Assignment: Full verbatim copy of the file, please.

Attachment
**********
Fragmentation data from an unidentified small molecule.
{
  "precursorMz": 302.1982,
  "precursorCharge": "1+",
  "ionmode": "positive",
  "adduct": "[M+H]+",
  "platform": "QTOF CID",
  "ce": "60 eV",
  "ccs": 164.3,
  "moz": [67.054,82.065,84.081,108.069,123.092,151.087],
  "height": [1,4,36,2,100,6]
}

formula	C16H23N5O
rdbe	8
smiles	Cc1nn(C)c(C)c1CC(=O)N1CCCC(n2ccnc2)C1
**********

Fragmentation data from an unidentified small molecule.
{
  "precursorMz": 302.1982,
  "precursorCharge": "1+",
  "ionmode": "positive",
  "adduct": "[M+H]+",
  "platform": "QTOF CID",
  "ce": "60 eV",
  "ccs": 164.3,
  "moz": [67.054,82.065,84.081,108.069,123.092,151.087],
  "height": [1,4,36,2,100,6]
}

formula	C16H23N5O
rdbe	8
smiles	Cc1nn(C)c(C)c1CC(=O)N1CCCC(n2ccnc2)C1